The suburbs are unlikely places for poetic mysticism. As symbols of progress and the American dream (or nightmare), these neighborhoods often lack individuality, character, and uniqueness. Paradoxically, this banality can incubate something mysterious, wondrous, and mythological. With this project I depict mystical luminous events transpiring within suburban neighborhoods. The nature of these events is purposefully ambiguous. The sublime can be found within the depths of the paradox.
The images are created using a re-photographic approach. By altering the physical form of photographic prints and creatively lighting the results, I employ a rich new visual ground to explore with the lens. I particularly respond to the dreamlike obfuscation of detail and the play of light across the surfaces. The buildings and places depicted are no longer specimens of suburbia. They become visual koans, requiring an imaginative leap to resolve initial perceptions. This work explores the ambiguity between photographic expectation and neo-pictorialist space, signification and abstraction, and the real versus the uncanny.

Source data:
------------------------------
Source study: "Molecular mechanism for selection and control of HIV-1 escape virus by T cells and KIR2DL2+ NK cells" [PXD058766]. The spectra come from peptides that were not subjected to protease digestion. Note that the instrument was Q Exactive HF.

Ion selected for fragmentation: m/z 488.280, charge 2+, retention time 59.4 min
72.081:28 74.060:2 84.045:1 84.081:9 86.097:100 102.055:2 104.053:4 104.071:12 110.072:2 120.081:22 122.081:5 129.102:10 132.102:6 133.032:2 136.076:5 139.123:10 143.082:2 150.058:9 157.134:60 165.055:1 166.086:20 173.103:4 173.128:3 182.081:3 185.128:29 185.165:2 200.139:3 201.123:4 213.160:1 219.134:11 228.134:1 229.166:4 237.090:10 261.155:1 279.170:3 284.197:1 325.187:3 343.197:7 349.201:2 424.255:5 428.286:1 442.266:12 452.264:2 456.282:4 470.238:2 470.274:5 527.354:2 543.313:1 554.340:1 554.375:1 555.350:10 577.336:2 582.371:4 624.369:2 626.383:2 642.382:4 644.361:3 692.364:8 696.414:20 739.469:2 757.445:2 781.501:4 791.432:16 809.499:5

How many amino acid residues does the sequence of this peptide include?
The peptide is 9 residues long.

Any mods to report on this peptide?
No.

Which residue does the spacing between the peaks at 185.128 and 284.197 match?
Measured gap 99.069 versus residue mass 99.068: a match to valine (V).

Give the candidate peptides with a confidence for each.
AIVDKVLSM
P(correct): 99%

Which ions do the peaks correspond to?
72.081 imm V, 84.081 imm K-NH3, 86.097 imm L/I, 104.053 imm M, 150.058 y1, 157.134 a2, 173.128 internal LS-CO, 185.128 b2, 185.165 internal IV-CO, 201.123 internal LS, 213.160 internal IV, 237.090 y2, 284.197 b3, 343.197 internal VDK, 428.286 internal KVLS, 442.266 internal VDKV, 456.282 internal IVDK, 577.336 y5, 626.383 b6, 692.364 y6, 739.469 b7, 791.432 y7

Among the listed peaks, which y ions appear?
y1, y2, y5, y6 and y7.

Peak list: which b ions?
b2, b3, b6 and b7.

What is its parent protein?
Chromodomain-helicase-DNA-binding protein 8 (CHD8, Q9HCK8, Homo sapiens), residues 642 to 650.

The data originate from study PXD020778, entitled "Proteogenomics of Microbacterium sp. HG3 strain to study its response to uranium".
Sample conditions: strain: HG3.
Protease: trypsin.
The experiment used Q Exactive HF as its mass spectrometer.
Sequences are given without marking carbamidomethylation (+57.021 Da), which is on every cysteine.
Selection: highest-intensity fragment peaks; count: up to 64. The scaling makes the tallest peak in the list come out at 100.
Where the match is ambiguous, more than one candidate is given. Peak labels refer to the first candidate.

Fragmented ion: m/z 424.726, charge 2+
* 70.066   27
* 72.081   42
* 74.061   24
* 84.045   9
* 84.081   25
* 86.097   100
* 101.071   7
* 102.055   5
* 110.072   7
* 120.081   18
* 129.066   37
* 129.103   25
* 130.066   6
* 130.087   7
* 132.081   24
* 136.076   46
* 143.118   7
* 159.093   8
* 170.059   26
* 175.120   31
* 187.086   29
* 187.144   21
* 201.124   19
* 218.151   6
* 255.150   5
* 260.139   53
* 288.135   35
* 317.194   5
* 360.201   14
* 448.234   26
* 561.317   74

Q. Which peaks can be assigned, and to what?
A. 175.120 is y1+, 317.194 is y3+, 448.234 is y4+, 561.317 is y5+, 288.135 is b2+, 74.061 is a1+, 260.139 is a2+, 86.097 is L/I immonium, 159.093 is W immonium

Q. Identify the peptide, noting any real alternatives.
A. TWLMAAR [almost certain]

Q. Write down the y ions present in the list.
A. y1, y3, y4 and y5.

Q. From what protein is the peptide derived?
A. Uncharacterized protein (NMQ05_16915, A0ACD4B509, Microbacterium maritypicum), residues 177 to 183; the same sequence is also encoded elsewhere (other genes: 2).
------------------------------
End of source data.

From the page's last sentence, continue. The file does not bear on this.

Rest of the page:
Christopher Jordan is a photographic artist and teacher. He currently holds a full-time faculty position at the University of Alabama, in Tuscaloosa, Alabama. He earned his MFA from Rochester Institute of Technology in 2004. Conceptually, Jordan works with a variety of techniques to create landscape imagery of both real and unreal places. He is most interested in how depictions of place serve as vehicles for reflection, memory and meditation. Jordan's work has been exhibited nationally and is held in numerous private collections.
Suburban Sublime #1
Suburban Sublime #3
Suburban Sublime #13
Suburban Sublime #7
Suburban Sublime #19
Suburban Sublime #26